Recently in United States, some politicians have tried make the teaching of history in public schools fit their ideas of what should be taught, whether it is accurate or not. Some have attempted to rewrite or censor textbooks. Recently, Representative Daniel Fisher of Oklahoma introduced House Bill 1380 in the state to prohibit teaching the US History Advance Placement course there, unless it was changed to fit his ideas of what should be included in such a course. He and others who support him believe the AP US History course is not patriotic enough. Mr. Fisher lacks understanding of both the AP Course and US History. AP courses are designed to be similar to a first year college course. Students are expected to not merely memorize facts, but to investigate and analyze material, including a variety of primary texts. His version of required documents for US History included the Ten Commandments and the Magna Carta. The Ten Commandments should absolutely be studied—in a course on world culture or religions. The Magna Carta is important for a course in English history or government. Despite his desire to rewrite the past and influence the present, however, the United States is not and has never been a Christian nation, and “the Founding Fathers” were not all devout Christians. (See this.)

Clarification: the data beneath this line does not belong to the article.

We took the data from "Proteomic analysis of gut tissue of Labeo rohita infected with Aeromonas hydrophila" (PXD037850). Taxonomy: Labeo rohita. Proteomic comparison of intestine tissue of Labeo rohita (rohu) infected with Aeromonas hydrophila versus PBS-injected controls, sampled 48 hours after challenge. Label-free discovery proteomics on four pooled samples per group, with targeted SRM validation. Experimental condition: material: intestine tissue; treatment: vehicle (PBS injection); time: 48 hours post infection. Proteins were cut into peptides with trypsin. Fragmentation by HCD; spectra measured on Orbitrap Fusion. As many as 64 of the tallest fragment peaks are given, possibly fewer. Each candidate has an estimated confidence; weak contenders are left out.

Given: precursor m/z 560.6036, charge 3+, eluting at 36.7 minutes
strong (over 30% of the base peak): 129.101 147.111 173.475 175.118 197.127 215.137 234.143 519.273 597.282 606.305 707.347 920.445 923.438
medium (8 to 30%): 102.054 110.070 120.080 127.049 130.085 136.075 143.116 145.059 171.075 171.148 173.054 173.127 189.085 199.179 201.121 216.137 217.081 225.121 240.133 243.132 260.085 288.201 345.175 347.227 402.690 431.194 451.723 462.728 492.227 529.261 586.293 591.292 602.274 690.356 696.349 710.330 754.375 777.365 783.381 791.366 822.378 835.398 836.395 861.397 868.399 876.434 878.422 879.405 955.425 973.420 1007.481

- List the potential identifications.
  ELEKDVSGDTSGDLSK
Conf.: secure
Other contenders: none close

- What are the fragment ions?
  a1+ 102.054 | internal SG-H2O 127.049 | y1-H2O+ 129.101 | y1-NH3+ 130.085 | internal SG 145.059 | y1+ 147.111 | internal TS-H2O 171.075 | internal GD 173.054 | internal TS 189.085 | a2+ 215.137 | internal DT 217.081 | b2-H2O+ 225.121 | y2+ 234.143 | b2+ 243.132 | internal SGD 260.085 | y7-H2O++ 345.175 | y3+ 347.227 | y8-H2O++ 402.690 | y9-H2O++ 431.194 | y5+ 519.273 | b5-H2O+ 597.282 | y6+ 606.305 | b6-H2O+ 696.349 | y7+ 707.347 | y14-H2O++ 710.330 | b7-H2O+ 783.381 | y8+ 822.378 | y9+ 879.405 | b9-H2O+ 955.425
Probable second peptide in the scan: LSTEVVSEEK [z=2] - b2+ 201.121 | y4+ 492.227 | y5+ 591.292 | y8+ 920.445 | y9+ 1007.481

I agree that students—indeed all Americans—should be familiar with such documents as the Declaration of Independence and the Constitution, but how does it detract from the significance of these documents to know that many of the Founding Fathers, including George Washington and Thomas Jefferson were slaveholders? Good and bad things have happened in the United States, and students should be aware of them. They should know that along with fighting for freedom during World War II, the United States also interred thousands of Japanese Americans. This is part of our history. Political documents, like works of art, are richer for knowing and understanding the context in which they were created. The Founding Fathers did not live in a bubble. They had wives, families, servants, and slaves. They suffered from chronic diseases and were often in pain. It is also important to know about the lives of the less famous, and to understand the context into which both famous and unknown people lived their lives.*

If we are to understand the past—or at least to make educated guesses–then we need to know about more than kings and presidents, the wealthy and educated. To understand the past, we need to examine its rats, fleas, and dirt, along with its shining surfaces, palaces, and plantations. We need to appreciate the devastation of an epidemic, as well as the glory of gaining independence. We need to look at the graffiti and scribbles, as well as the portraits and treatises.


Next week, my new Monday Morning Musings history blog post will return to more familiar and delicious territory. But so I don’t leave you without mentioning food, here’s a report of an exhibit that used cake to depict disease. Look if you dare!